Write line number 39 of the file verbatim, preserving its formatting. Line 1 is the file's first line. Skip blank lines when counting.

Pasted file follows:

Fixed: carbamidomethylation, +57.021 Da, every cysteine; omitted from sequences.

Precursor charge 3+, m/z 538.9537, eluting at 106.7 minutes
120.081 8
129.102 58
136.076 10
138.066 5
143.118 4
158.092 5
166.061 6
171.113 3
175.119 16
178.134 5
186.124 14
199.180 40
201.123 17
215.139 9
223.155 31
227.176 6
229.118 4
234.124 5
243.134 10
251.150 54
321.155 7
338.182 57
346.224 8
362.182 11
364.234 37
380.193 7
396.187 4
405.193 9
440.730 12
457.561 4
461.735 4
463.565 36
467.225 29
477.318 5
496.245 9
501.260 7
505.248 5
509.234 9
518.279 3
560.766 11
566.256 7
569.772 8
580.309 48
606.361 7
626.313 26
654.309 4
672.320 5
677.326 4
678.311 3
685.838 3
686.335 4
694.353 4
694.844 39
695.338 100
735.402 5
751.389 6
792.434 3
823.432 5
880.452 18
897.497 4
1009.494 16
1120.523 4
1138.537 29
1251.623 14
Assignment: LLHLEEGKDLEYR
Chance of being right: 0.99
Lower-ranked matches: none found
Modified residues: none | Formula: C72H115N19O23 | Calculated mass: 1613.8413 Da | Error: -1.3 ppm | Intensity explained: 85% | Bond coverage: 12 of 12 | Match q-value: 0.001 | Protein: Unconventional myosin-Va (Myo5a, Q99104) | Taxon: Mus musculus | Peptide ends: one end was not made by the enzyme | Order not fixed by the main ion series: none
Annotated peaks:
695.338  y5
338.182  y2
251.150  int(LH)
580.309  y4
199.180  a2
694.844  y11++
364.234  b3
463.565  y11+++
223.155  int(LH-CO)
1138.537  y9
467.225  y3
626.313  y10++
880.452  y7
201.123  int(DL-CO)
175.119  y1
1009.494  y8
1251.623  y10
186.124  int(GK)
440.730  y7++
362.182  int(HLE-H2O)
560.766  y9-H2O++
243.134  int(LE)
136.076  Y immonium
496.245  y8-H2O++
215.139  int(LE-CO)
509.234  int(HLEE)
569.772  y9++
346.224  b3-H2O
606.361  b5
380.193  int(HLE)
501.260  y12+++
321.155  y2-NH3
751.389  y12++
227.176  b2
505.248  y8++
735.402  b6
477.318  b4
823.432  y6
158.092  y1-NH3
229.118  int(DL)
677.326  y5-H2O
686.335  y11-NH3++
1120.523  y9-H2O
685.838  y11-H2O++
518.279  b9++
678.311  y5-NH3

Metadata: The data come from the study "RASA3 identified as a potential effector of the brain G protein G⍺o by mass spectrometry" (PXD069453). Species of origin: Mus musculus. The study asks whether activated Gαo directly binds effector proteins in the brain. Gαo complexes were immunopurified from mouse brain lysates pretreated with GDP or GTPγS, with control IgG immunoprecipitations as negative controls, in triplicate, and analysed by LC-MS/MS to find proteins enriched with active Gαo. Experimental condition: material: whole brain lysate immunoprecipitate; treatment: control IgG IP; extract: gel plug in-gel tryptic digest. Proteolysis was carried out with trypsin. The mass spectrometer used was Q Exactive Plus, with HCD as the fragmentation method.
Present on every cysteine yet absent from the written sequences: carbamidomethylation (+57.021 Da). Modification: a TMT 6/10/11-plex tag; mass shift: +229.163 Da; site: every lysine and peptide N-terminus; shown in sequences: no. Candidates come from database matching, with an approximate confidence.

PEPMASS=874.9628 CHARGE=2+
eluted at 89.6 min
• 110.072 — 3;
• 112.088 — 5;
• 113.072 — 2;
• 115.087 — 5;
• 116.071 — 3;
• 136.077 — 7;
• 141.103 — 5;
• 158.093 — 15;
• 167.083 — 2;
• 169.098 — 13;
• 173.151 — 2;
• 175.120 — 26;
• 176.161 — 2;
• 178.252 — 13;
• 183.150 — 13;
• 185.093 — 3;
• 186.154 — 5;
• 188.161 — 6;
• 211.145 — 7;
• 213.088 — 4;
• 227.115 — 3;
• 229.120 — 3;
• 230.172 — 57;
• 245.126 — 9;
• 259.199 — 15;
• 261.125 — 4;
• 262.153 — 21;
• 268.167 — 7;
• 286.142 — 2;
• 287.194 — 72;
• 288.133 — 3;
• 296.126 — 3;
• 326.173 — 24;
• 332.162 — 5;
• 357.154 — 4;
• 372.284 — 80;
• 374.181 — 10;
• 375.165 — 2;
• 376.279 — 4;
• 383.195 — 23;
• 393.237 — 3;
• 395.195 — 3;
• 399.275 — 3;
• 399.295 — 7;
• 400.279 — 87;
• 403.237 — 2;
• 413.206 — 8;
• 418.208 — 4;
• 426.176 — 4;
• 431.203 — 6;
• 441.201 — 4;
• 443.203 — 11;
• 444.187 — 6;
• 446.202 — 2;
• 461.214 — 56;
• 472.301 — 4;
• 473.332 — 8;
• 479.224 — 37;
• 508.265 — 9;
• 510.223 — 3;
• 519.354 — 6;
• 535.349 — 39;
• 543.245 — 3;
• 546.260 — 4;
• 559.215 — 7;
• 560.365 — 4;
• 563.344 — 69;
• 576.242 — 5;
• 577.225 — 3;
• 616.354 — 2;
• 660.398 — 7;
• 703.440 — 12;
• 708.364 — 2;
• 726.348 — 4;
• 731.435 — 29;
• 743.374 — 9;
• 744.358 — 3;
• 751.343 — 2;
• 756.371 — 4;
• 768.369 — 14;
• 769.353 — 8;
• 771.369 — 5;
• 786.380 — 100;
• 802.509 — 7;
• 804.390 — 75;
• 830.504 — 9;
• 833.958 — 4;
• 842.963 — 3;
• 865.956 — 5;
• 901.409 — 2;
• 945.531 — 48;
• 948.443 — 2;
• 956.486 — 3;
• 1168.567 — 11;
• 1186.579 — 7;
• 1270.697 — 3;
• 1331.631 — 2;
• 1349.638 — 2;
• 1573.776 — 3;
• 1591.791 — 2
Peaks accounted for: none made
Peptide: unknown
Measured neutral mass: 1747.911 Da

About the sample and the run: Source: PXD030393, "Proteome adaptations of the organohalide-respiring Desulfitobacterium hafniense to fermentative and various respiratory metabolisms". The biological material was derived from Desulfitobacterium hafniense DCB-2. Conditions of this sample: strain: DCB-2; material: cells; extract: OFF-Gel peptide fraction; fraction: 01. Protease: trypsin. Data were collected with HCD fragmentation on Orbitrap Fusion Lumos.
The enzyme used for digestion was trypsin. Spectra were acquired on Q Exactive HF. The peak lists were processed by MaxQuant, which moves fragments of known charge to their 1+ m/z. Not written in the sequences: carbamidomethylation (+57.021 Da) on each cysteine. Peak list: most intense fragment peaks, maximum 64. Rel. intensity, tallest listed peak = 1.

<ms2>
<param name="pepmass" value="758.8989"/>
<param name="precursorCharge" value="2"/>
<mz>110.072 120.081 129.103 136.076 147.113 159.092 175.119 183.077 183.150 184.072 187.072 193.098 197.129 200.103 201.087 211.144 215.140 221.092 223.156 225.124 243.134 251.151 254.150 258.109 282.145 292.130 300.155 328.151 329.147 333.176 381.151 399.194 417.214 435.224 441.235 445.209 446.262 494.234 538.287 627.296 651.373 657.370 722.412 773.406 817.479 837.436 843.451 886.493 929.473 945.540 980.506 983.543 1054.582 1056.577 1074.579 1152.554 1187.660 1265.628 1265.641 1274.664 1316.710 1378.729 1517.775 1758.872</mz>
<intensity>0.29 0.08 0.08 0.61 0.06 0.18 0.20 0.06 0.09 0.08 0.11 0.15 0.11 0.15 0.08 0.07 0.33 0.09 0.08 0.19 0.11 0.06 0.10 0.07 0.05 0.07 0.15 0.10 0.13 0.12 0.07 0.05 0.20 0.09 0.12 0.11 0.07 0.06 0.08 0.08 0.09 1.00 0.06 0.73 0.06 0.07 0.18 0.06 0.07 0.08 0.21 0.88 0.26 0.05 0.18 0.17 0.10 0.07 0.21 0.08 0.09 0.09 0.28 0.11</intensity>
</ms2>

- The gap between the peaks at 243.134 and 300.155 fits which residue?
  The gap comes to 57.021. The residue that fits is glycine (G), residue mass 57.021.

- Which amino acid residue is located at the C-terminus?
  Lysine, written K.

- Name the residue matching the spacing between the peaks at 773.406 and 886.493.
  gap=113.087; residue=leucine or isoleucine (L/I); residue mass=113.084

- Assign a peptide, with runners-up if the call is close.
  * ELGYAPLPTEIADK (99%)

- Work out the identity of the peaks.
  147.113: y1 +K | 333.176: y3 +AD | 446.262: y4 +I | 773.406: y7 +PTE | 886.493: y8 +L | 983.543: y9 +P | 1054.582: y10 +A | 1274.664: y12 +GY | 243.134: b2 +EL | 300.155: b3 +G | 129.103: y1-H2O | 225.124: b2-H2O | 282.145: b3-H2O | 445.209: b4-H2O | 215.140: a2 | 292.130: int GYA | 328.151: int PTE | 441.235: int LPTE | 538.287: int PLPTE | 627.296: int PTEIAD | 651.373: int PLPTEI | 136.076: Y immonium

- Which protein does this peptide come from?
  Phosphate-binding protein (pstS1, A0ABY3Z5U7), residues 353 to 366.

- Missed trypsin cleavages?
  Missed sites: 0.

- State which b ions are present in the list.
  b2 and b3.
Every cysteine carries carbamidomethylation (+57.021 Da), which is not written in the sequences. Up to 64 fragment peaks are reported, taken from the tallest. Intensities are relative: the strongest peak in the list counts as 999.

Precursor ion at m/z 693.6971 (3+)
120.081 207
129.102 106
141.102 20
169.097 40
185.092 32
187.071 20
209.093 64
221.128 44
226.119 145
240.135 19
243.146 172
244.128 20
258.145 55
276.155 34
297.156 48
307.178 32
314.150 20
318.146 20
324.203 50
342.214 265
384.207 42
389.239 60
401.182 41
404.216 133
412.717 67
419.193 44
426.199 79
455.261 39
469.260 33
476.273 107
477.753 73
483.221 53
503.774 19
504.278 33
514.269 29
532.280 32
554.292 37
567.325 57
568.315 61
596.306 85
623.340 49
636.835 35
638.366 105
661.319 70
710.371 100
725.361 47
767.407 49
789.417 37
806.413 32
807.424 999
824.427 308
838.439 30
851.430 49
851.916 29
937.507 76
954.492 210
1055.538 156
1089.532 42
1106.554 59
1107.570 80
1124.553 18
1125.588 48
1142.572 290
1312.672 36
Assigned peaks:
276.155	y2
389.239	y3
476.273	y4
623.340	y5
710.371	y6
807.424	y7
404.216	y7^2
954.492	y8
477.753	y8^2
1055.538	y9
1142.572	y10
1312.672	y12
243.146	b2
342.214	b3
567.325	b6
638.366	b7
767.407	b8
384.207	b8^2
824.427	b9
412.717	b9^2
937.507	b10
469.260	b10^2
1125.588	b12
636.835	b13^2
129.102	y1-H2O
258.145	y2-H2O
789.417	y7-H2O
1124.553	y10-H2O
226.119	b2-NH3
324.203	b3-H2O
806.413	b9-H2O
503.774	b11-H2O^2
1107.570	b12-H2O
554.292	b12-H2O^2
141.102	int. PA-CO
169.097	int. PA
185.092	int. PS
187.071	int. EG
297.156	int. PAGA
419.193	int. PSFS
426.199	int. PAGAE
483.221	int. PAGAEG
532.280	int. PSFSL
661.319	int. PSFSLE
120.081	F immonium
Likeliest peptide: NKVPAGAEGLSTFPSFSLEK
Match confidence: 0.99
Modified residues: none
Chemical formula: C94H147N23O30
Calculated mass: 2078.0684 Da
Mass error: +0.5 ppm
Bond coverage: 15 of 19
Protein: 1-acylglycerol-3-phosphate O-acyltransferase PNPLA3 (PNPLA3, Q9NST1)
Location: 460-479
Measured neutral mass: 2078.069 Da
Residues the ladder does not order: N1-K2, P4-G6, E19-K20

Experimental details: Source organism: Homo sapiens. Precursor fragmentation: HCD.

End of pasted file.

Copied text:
505.248 5